Professional soccer player and Selma, Alabama, native Mariel Margaret “Mia” Hamm-Garciaparra (1972- present), better known as Mia Hamm, is a two-time Olympic gold medalist and FIFA Women’s World Cup winner. Hamm played as a forward for the United States women’s national soccer team and was a founding member of the Washington Freedom in the first professional women’s soccer league in the United States, the WUSA. Hamm held the record for international goals, more than any other player, male or female, in the history of soccer, until 2013 when fellow American Abby Wambach scored her 159th goal.

Mia Hamm | Image: Mia Hamm Foundation

Mia Hamm | Image: Mia Hamm Foundation

Science

Dr. Halle Tanner Dillon Johnson

Dr. Halle Tanner Dillon Johnson (1864-1901) was the first licensed female doctor in Alabama. She was the first woman to pass the Alabama state medical examination and the first female physician at Tuskegee Institute.

Dr. Halle Tanner Dillon Johnson | Image: BlackPast.org

Dr. Halle Tanner Dillon Johnson | Image: BlackPast.org

Sister Chrysostom Moynahan

Sister Chrysostom Moynahan (1863-1941) was the first registered nurse licensed in Alabama, receiving license #1 in 1916. She also served as a hospital administrator and founder of the St. Vincent’s School of Nursing. In 1918, she lead the Loyola Unit, a band of nursing Sisters and lay nurses, to Italy to serve the U.S. war effort during the first World War. This group was the only one of its kind to serve abroad in the War, and Sister Chrysostom was decorated by both the Italian and U.S. governments for her bravery and service to the military. She later received congratulations from the Pope, the President of the United States and the Governor of Alabama, among others.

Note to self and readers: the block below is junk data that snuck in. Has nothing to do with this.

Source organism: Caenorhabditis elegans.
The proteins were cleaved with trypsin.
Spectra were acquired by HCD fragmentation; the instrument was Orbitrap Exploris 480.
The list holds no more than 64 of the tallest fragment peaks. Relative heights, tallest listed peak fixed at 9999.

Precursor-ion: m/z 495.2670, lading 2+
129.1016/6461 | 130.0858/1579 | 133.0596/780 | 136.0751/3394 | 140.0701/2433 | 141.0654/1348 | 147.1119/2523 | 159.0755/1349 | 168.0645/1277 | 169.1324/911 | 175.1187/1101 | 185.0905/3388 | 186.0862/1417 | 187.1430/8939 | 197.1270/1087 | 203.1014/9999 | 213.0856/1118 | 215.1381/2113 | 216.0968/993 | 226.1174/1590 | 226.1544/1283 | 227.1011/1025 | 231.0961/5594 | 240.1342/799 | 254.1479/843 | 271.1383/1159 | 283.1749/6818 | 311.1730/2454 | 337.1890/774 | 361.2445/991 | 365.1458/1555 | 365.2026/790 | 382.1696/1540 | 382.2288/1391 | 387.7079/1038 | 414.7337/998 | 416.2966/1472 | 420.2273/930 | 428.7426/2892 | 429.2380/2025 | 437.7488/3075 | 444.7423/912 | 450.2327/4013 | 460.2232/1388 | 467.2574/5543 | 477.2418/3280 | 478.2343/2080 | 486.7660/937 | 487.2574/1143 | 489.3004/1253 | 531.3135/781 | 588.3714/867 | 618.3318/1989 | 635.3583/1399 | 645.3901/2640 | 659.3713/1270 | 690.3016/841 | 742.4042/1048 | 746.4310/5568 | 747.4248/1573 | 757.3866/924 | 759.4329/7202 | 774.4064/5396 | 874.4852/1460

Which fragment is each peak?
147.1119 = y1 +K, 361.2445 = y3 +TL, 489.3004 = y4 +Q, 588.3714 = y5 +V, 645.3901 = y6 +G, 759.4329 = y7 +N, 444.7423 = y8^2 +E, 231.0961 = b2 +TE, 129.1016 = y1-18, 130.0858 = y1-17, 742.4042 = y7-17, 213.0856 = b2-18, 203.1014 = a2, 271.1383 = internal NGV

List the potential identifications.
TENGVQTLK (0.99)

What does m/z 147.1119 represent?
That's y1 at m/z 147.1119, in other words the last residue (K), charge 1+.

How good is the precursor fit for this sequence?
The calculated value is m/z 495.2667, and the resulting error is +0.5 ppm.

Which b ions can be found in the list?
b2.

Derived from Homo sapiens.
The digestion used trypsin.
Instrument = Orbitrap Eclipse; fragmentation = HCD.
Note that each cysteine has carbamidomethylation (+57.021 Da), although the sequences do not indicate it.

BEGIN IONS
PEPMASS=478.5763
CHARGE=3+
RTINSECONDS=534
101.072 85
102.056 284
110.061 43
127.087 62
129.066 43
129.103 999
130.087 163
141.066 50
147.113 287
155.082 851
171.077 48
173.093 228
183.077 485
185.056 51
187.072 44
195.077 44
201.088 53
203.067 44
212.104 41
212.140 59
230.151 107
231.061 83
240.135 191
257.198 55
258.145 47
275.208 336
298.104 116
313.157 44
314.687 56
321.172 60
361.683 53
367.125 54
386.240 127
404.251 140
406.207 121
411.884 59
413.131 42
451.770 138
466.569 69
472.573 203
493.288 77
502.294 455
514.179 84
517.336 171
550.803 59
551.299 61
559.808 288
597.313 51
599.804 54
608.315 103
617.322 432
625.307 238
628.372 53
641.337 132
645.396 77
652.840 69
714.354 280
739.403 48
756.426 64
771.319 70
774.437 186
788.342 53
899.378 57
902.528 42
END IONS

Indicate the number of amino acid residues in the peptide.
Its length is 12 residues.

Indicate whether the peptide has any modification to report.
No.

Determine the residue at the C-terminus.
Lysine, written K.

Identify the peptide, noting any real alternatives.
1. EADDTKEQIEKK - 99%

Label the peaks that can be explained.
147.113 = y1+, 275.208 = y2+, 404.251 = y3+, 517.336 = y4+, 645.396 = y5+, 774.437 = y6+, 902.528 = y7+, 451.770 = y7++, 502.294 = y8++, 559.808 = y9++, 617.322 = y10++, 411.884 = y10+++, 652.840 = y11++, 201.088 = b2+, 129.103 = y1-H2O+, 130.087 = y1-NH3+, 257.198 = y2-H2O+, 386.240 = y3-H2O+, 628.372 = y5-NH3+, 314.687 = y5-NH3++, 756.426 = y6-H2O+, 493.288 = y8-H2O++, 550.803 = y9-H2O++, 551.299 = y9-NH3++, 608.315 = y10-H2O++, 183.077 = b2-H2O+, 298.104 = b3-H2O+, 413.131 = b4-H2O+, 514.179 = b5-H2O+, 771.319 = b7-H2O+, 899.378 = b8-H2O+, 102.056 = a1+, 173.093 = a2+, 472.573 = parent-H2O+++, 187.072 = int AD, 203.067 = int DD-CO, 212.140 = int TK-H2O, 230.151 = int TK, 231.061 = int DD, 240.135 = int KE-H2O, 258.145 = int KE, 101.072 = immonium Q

Sister Chrysostom Moynahan | Image: Daughters of Charity Provincial Archives

Sister Chrysostom Moynahan | Image: Daughters of Charity Provincial Archives

Dr. Mae Jemison

Dr. Mae Jemison (1956-present) was the first African American female astronaut. Jemison, a physician and astronaut, became the first African American woman to travel in space in the Space Shuttle Endeavour.

Dr. Mae Jemison | Image: <a href="http://www.jsc.nasa.gov/Bios/htmlbios/jemison-mc.html" target="_blank">NASA</a>

Dr. Mae Jemison | Image: NASA

Sarah Parcak

Associate professor of Anthropology and director of the Laboratory for Global Observation at UAB, Sarah Parcak (1979-present) is an American archaeologist, Egyptologist and remote sensing expert who has used satellite imaging to identify potential archaeological sites in Egypt, Rome and elsewhere in the former Roman Empire. Originally from Bangor, Maine, Sarah has been hailed as a modern-day Indiana Jones, and in 2015, she won the $1 million TED Prize for 2016, as well as a host of other scientific and media accolades.